It doesn't take too big of a downturn in the economy to affect an individual's ability to keep up with their bills. Before long, the individual may get so far behind in payments that he or she may be unable to catch up. In these instances, one of the only options available may be to file for bankruptcy. There are two options for bankruptcy; liquidation or debt reorganization. Chapter 7 bankruptcy allows the debtor to discharge most if not all of their bankruptcy. Chapter 11 or 13 allows the debtor to create a debt reorganization plan to reduce or eliminate interest rates and fees associated with the debt.

A prominent horse owner filed for bankruptcy last week. He filed for Chapter 7 bankruptcy in California May 24. He listed his liabilities between $50 and $100 million and his assets as $10 to $50 million. Bankruptcy will sell off his assets to pay creditors and satisfy some of his debt.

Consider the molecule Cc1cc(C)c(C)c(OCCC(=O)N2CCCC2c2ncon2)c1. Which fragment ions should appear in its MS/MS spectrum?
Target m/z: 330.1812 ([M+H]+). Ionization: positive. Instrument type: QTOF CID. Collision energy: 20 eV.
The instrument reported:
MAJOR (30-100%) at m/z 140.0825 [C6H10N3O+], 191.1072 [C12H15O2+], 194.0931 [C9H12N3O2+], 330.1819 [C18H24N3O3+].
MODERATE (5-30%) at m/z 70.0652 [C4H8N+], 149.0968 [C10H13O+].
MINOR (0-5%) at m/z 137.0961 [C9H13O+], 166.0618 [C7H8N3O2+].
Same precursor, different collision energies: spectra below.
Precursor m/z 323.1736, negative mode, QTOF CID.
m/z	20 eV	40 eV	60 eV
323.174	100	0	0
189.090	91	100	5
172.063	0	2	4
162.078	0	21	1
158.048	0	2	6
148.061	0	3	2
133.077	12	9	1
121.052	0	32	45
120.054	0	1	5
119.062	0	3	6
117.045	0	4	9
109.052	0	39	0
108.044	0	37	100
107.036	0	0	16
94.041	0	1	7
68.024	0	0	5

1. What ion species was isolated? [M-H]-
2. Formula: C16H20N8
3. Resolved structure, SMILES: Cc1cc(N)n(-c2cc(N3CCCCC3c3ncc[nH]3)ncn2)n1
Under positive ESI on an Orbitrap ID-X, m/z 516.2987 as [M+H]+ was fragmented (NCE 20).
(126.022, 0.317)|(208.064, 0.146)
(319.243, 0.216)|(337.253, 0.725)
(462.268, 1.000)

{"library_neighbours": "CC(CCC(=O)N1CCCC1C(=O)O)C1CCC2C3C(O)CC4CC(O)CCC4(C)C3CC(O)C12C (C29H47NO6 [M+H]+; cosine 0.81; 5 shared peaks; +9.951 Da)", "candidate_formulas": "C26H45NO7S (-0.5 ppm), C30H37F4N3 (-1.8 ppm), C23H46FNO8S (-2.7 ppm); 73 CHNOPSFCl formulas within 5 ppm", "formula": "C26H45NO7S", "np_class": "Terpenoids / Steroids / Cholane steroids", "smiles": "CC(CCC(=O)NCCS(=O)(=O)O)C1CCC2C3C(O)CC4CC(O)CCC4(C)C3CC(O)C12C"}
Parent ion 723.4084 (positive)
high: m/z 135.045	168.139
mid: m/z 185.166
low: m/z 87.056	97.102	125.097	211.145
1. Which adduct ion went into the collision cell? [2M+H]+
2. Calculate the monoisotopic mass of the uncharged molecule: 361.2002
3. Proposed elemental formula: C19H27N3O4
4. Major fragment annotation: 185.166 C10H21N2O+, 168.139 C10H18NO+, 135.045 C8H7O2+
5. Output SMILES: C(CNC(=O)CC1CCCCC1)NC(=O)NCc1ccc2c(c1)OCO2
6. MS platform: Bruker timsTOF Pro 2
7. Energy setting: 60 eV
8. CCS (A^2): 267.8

This horse owner sold CNET to CBS in 2008 for over one billion dollars. But he ended up in debt shortly after through the purchase of homes, horses and art.

His horses are located in Virginia and they were purchased in 2007 for about $15 million. The creditors listed in his filing include others in the horse industry as well as a few veterinary services. He is also in debt to the attorneys he used to purchase other horse related ventures.

One of the biggest benefits to filing for bankruptcy is that it places an automatic stay on creditor actions. This includes liens, repossessions and foreclosures.

Source: Horse.com, "Owner Minor files for Chapter 7 bankruptcy," Frank Angst, Jun. 1, 2013